Saturday, February 11, 2012

Let the silence end...

First of all, let me apologize for my silence. I have a very good reason.

January 2011, my mother-in-love, who has lived with us since 2005, was re-diagnosed with congestive heart failure. When she first came to live with us in Arizona, she was already in the hospice program in Arizona and no one was giving her more than six months. She'd had several smaller heart attacks the previous year, the last one making it impossible for her to continue to live alone. Partially because she refused to take prescription medication and partly because she really couldn't take care of her daily needs. She was also diagnosed with dementia, but at the time, we only saw fleeting and sporadic evidence of that change.

We tried to keep her in an Assisted Living home in Lake Havasu so she could continue to attend her church and be near all her friends. But she deteriorated to the point they put her into the hospice program, so we brought her to live with us in the Phoenix area. We wanted her to be with us when she passed. We had been living with my mom, helping her but there wasn't room for another person in her small home. So we found a place to rent nearby that would be suitable for his mom so we could care for both of them. We never expected her to last through the year. If she was living with us, we would be able to get the most important medications into her somehow.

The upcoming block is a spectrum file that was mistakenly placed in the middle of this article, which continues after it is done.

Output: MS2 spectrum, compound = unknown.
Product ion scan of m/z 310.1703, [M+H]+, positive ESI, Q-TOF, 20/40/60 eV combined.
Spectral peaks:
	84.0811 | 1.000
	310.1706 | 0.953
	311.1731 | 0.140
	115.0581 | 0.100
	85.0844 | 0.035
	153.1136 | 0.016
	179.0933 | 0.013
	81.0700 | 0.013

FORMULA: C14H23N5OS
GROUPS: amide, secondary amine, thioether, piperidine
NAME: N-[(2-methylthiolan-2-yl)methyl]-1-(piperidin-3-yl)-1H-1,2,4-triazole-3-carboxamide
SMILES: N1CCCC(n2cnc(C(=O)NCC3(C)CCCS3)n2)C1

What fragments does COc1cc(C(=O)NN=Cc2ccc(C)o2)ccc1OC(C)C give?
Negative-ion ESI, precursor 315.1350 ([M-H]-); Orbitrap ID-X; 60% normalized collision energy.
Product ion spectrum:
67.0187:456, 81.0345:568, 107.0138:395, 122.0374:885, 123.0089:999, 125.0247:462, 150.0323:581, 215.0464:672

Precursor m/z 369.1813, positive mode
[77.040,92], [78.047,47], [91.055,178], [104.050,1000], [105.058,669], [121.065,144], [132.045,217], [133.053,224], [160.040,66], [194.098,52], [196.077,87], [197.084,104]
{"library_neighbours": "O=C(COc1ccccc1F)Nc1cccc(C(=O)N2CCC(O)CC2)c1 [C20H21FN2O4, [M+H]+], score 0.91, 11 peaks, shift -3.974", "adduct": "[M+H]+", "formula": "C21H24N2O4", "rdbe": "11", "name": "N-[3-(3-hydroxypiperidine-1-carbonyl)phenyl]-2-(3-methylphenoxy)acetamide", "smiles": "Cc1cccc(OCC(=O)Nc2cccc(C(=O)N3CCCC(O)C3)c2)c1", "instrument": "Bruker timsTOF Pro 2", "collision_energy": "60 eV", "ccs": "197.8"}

In June of 2006 my mother passed. She'd been battling Chronic Obstructive Pulmonary Disease (OCPD) and was in the early stages of Alzheimer's. Mom was terrified of losing her memory, so when she suddenly collapsed due to what was later determined to be blood clots in her lungs, it was a kind of "blessing." She collapsed around 4 in the afternoon and was gone the following morning by 6am.

Meanwhile, our other mom had come off the catheter. A few months later, she no longer needed supplemental oxygen. And in November 2006 when we moved back to Oregon, she not only did not qualify for the hospice program here... she no longer qualified for a diagnosis of congestive heart failure. We started to wonder if she might not outlive us all.

The last two years, the fact her memory was deteriorating was becoming obvious on a daily basis. Then last winter she got a mild cold but her cough didn't go away. We began to notice that it sounded suspiciously like the cough she'd had with congestive heart failure, so we took her to the doctor to see if it was something we should be concerned about or not.

We have a wonderful neighbor lady next door who offered to come over once a week and help her with a shower, which had become a source of conflict for us. We knew that she'd be more cooperative with someone she didn't see every day and less likely to "play her games." We were right. Having weekly visits by someone so kind and thoughtful was a godsend for all of us. Our "neighbor angel" would bring her little treats, read a story to her, and generally share kindness and joy with her. Meanwhile, we knew she was getting a shower every week and we didn't have to fight with about it anymore.